Thursday, February 21, 2013

Drop7, Or Why Is It So Difficult to Put to Bed the Suspicion of Cosmic Agency?

I have a 12-minute walk to work, which is just about enough time to squeeze in a single game. I’m that annoying guy who almost plows into you on the sidewalk because he’s staring a hole in his smartphone. But I’m not scanning text messages. I’m playing Drop7, and it’s serious business. If there’s any reaction elicited, it’s barely audible muttering at a grey disc I’ve worked tirelessly to crack open, only to reveal the most unhelpful numbered piece relative to my given predicament.

Playing Drop7 during my walk to and from work each day shifts the game from amusement into a more intimate category: ritual. This means the game always occupies at least some narrow portion of my day. And this steady exposure means it’s always hovering on the periphery of thought. If I’m mentally teasing apart an an issue, Drop7 will occasionally insinuate itself into the conversation - “Sooo...what are you guys talking about?”

Lately I’ve been thinking about the hardwired impulses that prompt humans to suspect divine agency in matters that function on blind chance. If one of my devoutly religious parents bumps into an old friend, they’ll refer to it as a “divine appointment”. God was mysteriously guiding their steps so they’d encounter that person. If something bad happens, it's God coughing loudly to get their attention for some reason that it’s up to them to suss out. Or it's a test. Or it's a loving, corrective measure. If something good happens, it was a blessing. If they find a parking spot right in front of the grocery store on a rainy afternoon, it was God effectively saying, “Don’t worry, I got this.”

In the believer's mind, nothing is outside of God’s divine governance. The world’s orbit feels tighter as a result, more prescribed, less erratic. It’s reassuring to believe that even lamentable circumstances have some cosmic purpose, however inscrutable. In his book Breaking the Spell, which examines religion as a natural phenomenon, philosopher Daniel Dennett teases apart the evolutionary benefits of assuming agency with knee-jerk swiftness. He gives the example of a dog curled up by the window, dozing on a winter day. Outside a lump of snow becomes dislodged from the roof and falls with a loud thud to the ground. The dog springs to its feet instinctively and growls, believing it to be some stalking predator’s footfall. The dog interpreted agency where there was none, and his survival chances increased ever so slightly as a result. If it had been a bear, he would’ve been alert and ready to respond to the threat.

I notice the vestiges of this evolutionary hardwiring when I suffer the unraveling of a Drop7 round. The puzzle pieces hatching from the grey discs are randomised by some algorithm I don’t understand, yet it’s impossible to shake the feeling that the game is toying with me in some conscious, deliberate way. The best-laid plans of even the most talented Drop7 player get utterly scuppered when a crust of tightly bunched 1s form an impenetrable shell over the field of play, making it impossible to excavate deeper into the bedrock of discs concealed beneath. It’s what my little brother and I affectionately christened 'the death knell’ when we played Tetris together while roommates in college - the point in a game where you know there’s absolutely no way to climb out of your current predicament. And playing Drop7 is like opening a Matryoshka doll constructed out of an endless series of nested predicaments.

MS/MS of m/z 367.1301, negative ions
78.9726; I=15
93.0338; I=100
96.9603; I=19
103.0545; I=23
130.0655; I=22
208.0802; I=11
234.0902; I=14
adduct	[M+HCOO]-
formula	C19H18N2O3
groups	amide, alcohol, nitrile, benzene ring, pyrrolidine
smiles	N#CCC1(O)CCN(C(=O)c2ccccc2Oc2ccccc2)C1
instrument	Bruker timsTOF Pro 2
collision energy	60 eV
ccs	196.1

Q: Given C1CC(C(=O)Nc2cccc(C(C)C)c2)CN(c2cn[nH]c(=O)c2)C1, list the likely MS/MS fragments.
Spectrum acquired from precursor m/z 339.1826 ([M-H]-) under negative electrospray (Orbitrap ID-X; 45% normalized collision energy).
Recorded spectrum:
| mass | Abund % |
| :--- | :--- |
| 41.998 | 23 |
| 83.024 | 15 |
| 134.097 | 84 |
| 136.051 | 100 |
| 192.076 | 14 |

Much like in life, things can be going extremely well - perfectly, in fact - and will just suddenly implode without warning. The swings of fortune in Drop7 are enough to make you tear your hair out in clumps like fistfuls of garden weeds. You can be doing everything right, executing a plan with discipline and precision and then the random lottery of pieces will abruptly hatch a doomsday sequence of pieces (1-1-1 is Drop7's equivalent of 6-6-6). It puts you in the mind of Job who’s muddling along, enjoying a prosperous life until one day God lets Lucifer start using him like a lab rabbit from a PETA advert, seeing if Job will deny God after having a sufficient volume of shampoo squirted into his eye. I confess to frequently imagining Drop7's designer Frank Lantz serving as precisely this sort of lab technician.

I once read an interview with an Apple engineer who worked on the iPod's shuffle feature. He mentioned being repeatedly confronted with iPod owners who were convinced that their MP3 player had a particular taste in music. They refused to believe that the shuffle function was truly random, and that there wasn’t some sentient little elf living inside it who decided it would be funny to cue up Right Said Fred’s “I’m Too Sexy” at the most consummately inopportune moment. One customer swore up and down that his iPod actually preferred funk music. It was pure silliness. But there it was, cropping up again, that impulse to ascribe agency to a random universe.

There’s a freedom in striving to shuffle off that primal suspicion, both in life and in games. It’s the reason I can continue to play Drop7 each morning on my walk to work, and again on my way home without spiking my old iPhone 3GS onto the pavement when the death knell gongs. The path between home and work is so predictable, so circumscribed and orderly. How beautiful that we can find room in our lives to welcome something so potentially fizzy and shambolic. Sometimes things go well, sometimes things go poorly, and eventually the game ends. Finding a way to let those three realities hang gracefully in balance with one another is the goal. After each new random complication arises, Drop7 waits patiently, as mute as a mountain.

It’s up to me, and only me, to decide what on earth I'm going to do next.